LEARNING STYLES

"Incorporating different methods of learning is just one part of our course planning, which has been explained at a few of our community events, so we thought to include it on this website as a resource and a "behind-the-scenes" discussion. Our goals are to promote food safety, reduce food waste and share our skills and knowledge with you. 
Learn, create and share!" -Megan Radaich, Author/Lecturer, www.foodpreserving.org
    
VISUAL LEARNING 
(spatial learning)
Incorporating images, photographs and sketches to explain recipes, tutorials and articles in detail, i.e. step-by-step. The use of equipment via demonstrations and displays also adds to the visual learning at courses.
 
AURAL LEARNING 
(auditory-musical learning)
Music and sound effects used in courses involves aural learning. Hearing equipment functioning properly during a demonstration helps to understand how they work correctly, i.e. what a pressure canner should sound like at the correct pressure level.

VERBAL LEARNING 
(linguistic learning)
Written and spoken words are used to explain articles, recipes and tutorials, i.e. discussion of the history, various methods and tips/tricks for a topic.

PHYSICAL LEARNING 
(kinesthetic learning)
Incorporating the sense of touch by using your body or hands to see how something should feel, i.e. feeling the different stages of curds in cheese-making.

LOGICAL LEARNING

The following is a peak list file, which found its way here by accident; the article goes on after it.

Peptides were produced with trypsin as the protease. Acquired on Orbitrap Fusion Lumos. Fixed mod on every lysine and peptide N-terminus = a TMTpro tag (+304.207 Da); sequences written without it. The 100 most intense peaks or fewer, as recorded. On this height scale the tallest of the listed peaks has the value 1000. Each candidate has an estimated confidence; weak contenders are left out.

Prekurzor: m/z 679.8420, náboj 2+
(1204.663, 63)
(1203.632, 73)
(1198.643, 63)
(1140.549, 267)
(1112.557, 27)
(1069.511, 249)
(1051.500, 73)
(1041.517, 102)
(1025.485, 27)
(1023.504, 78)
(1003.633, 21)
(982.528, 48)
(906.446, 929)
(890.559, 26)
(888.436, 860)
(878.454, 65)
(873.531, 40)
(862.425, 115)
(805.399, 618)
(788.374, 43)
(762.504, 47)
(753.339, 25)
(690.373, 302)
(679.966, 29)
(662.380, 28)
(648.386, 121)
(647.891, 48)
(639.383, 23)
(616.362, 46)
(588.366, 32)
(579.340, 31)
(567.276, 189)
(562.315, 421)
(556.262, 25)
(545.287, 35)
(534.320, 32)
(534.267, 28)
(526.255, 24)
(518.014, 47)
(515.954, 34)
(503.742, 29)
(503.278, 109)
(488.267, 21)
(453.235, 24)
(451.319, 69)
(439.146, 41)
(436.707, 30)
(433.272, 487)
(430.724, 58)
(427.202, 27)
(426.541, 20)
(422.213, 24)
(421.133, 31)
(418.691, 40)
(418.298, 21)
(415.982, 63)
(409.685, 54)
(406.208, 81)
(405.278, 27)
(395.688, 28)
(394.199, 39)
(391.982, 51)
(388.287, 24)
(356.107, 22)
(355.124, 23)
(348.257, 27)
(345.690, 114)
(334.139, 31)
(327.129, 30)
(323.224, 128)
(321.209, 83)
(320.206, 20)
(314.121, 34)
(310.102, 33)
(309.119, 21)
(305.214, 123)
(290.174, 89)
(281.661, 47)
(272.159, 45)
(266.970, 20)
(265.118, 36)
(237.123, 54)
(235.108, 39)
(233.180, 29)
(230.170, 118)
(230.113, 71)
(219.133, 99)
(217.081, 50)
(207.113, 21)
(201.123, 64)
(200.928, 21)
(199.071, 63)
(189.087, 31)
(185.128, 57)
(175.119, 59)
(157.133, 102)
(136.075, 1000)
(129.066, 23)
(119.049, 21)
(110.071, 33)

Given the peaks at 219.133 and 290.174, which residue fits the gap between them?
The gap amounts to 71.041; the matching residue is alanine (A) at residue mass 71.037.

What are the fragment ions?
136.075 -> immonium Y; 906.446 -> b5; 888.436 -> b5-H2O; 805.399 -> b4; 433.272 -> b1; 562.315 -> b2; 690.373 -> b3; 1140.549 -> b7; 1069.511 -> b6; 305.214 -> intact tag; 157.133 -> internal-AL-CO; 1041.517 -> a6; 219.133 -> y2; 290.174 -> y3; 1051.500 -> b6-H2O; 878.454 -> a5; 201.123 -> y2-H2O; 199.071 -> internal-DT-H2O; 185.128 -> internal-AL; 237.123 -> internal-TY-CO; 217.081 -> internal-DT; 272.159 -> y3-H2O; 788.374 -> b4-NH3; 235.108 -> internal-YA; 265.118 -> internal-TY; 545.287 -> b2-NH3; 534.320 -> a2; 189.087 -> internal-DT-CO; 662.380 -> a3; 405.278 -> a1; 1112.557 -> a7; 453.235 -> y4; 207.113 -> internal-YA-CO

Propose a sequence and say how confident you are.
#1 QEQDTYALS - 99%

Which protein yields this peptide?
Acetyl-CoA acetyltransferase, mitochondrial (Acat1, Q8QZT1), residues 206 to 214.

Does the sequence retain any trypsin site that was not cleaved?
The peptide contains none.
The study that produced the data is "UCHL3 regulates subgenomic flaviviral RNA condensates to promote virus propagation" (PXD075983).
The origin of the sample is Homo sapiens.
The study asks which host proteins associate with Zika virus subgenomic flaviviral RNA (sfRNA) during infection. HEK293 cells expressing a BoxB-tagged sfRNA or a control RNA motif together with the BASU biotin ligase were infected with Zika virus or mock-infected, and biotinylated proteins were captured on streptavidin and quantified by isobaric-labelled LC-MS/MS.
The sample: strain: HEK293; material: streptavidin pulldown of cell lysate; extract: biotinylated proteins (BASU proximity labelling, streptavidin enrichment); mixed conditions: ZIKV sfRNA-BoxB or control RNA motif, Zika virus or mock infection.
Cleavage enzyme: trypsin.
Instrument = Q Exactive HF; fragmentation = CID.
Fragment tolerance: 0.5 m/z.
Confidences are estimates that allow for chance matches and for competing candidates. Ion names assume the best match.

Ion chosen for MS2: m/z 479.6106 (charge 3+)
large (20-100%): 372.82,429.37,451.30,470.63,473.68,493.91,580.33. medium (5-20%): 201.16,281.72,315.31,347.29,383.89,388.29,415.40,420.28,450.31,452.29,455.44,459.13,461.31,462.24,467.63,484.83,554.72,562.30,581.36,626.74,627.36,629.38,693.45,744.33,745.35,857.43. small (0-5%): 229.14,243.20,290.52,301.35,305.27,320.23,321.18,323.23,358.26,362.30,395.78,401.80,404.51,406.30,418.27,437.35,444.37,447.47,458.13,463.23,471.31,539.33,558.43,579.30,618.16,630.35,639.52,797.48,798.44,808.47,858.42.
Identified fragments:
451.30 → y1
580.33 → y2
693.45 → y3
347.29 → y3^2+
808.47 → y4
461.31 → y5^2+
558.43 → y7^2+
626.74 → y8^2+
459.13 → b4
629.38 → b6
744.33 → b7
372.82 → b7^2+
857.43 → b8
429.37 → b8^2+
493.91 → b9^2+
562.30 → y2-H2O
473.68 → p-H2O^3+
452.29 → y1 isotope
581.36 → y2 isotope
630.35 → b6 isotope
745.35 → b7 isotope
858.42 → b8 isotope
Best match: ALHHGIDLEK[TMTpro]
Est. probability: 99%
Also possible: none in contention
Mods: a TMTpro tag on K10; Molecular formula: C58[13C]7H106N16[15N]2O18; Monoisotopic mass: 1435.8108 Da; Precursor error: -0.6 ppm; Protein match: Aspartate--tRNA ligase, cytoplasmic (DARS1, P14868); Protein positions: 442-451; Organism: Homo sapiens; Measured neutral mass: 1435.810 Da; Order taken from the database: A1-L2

(mathematical learning)
During breaks/pauses in courses, questions are asked to prompt logic/reasoning, i.e. if you change “X” ingredient, what happens? At the beginning of courses, these logical learning prompts responses to repeat content, i.e. something that was explained in detail, then asking attendees to recap this important step after a short period (say, 5-10 minutes) or longer period (i.e. end of the session). Sometimes these questions are extensions of learning covered in the courses, thinking about connections between course content and further steps allows for long-term knowledge being retained by attendees. Mathematical learning also includes the use of calculations, i.e. calculating volume (how many jars in that size are required for that batch of jam yield) or calculating the fabric required for a sewing tutorial.

SOCIAL LEARNING 
(interpersonal learning)
Everyone has experiences and knowledge, and learning in groups via courses, groups and workshops encourages interpersonal learning – learning from/with others. Examples may include presenters sharing their experiences (“good” and “bad”), asking attendees about their previous experiences, and encouraging them to be involved in topic discussions, forming their own opinions and increasing interest in learning and sharing.

SOLITARY LEARNING 
(intrapersonal learning)
Course guides, notes, recipes and articles are detailed i.e. step-by-step, to enable intrapersonal learning (“self-study”). Independent learning may be a preferred method due to inability to attend courses in person due to the date, time and/or location of the course.
   
FOOD PRESERVING COURSES
   
FOOD PRESERVING GUIDES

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